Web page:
Star-Spangled Pandering

By Richard Cohen
Thursday, December 15, 2005

Last month Justice Antonin Scalia was politely quizzed by Norman Pearlstine, the outgoing Time Inc. editor in chief. The event, held in Time Warner's New York headquarters, was supposedly off the record, but so much of it has already been reported that it will not hurt to add Scalia's views on flag burning. He explained why it was constitutionally protected speech. It's a pity Hillary Clinton was not there to hear him.

The argument that this famously conservative member of the Supreme Court advanced -- actually, reiterated -- was that while he may or may not approve of flag burning, it was clear to him that it was a form of speech, a way of making a political statement, and that the First Amendment protected it. I could not agree more.

Clinton, apparently, could not agree less. Along with Sen. Robert Bennett, a Utah Republican, she has introduced a bill that would make flag burning illegal. It is probably important to note that this is not a proposed constitutional amendment, and it is written in a cutesy way that does not explicitly outlaw all flag burnings -- just those intended to "intimidate any person or group of persons." That's a distinction without a difference to your average police officer. Not many cops belong to the ACLU.

The ubiquitous Larry Sabato, the University of Virginia quotemeister -- need a quote/do not tarry/call U-Va. and ask for Larry -- opines that Clinton is readying herself for a presidential run by adjusting her tint, toning down the blue and heightening the red. He fancies that Virginia Gov. Mark Warner's incipient presidential campaign is already pushing Clinton to the center. A New York Times editorial reached a similar conclusion. It suggested that she was "pandering" to the 70 percent of Americans who think outlawing flag burning is a dandy idea.

Well, maybe so and maybe not. It's clear that Clinton is going to have to modify her image if she's really serious about running for president. (She is, by the way.) At the moment, key interest groups rate her pretty much as they do the Senate's most recognizable liberal, Ted Kennedy. What's more, she is the semi-official banshee of right-wing fantasies, the insidious wife of the sumptuously immoral Bill Clinton and the pillow-talkie architect of that Bolshie health care plan of some years back. Already, at least nine venomous books have been done on her. I would not be surprised if even now someone at Fox News is working on a book about "How Hillary Stole Christmas."

But the real Hillary Clinton may be someone unmentioned in those books. "She is one of the most conservative friends I have," one of her pals told me. Bear in mind I was talking to a Democrat, so we are not talking Phyllis Schlafly here, but still, Hillary Clinton is hardly anyone's stereotype of a liberal. For one thing, she is religious and not merely in a church-on-Sunday sort of way. She relied on her faith in the darkest days of her husband's impeachment and the revelations of his sexual shenanigans. This is a lady who prays.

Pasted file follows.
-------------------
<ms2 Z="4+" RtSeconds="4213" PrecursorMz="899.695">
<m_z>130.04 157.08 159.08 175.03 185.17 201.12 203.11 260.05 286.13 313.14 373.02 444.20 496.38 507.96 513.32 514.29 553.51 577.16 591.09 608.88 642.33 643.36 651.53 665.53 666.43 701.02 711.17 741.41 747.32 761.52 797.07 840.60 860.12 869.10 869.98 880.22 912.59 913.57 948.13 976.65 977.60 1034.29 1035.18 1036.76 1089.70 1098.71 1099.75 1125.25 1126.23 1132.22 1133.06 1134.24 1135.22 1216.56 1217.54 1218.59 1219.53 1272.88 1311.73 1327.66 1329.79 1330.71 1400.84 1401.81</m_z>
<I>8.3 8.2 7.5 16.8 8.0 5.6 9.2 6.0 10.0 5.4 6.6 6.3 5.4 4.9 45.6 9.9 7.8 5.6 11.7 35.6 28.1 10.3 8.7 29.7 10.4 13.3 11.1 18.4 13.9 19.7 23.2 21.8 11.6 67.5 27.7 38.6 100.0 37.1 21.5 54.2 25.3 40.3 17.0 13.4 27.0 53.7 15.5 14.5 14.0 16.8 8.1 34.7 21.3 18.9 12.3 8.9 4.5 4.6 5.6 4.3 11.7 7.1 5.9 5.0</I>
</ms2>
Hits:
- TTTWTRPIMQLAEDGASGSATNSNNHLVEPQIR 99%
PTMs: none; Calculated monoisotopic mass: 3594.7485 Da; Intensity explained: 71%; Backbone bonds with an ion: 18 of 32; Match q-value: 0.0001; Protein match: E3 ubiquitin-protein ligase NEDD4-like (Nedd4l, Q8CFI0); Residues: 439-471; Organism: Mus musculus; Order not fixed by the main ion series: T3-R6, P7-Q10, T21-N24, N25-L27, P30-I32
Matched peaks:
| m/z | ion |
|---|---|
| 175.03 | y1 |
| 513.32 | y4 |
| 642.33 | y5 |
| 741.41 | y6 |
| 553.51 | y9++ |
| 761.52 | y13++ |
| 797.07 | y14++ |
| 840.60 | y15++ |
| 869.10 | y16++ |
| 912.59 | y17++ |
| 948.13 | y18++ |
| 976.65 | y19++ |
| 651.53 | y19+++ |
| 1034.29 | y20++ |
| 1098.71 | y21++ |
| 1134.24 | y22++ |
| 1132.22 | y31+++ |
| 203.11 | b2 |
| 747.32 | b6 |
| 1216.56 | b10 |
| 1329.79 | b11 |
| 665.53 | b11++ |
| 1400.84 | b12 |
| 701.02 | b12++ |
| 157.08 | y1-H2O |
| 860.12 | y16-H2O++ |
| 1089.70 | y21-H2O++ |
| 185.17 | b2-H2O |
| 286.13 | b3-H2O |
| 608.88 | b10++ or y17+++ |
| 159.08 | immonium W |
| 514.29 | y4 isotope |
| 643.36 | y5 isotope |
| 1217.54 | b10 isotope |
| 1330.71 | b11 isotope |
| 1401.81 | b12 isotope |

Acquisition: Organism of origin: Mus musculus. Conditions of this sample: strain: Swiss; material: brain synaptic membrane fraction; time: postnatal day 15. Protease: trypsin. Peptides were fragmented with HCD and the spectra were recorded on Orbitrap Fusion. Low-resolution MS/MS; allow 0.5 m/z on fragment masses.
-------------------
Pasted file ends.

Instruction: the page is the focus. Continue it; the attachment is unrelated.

She has also articulated a moderate, somewhat ruminative position on abortion. It is rueful, insistent on "choice" but regretful about abortion in general. The same holds for the war in Iraq. Clinton voted to authorize it, and she has yet to call for a pullout of U.S. troops. If she is uncertain, hesitant -- not sure if a withdrawal would do a lot more harm than good -- then I welcome her to the club of Iraq agnostics.

In this and other examples, political observers discern political posturing. Maybe they are right. Whatever the case, though, the flag bill along with other examples of Clinton's willingness to court political reactionaries raises disturbing questions about who, exactly, she is. Consistency is not always to be admired in a politician, but when a supposed liberal is one of only two senators to sponsor a bill to restrict freedom of speech, then we are talking about something basic. If this is a pander, it is in the worst possible taste.

The First Amendment is where you simply do not go. It is sacred. It protects our most cherished rights -- religion, speech, press and assembly -- and while I sometimes turn viscerally angry when I see the flag despoiled, my emotions are akin to what I feel when neo-Nazis march. Repugnant or not, popular or not, it is all political speech. Her sponsorship of the flag measure calls for reconsideration all around -- either by Hillary Clinton and her support of the flag bill or by liberals and their support of her.

© 2005 The Washington Post Company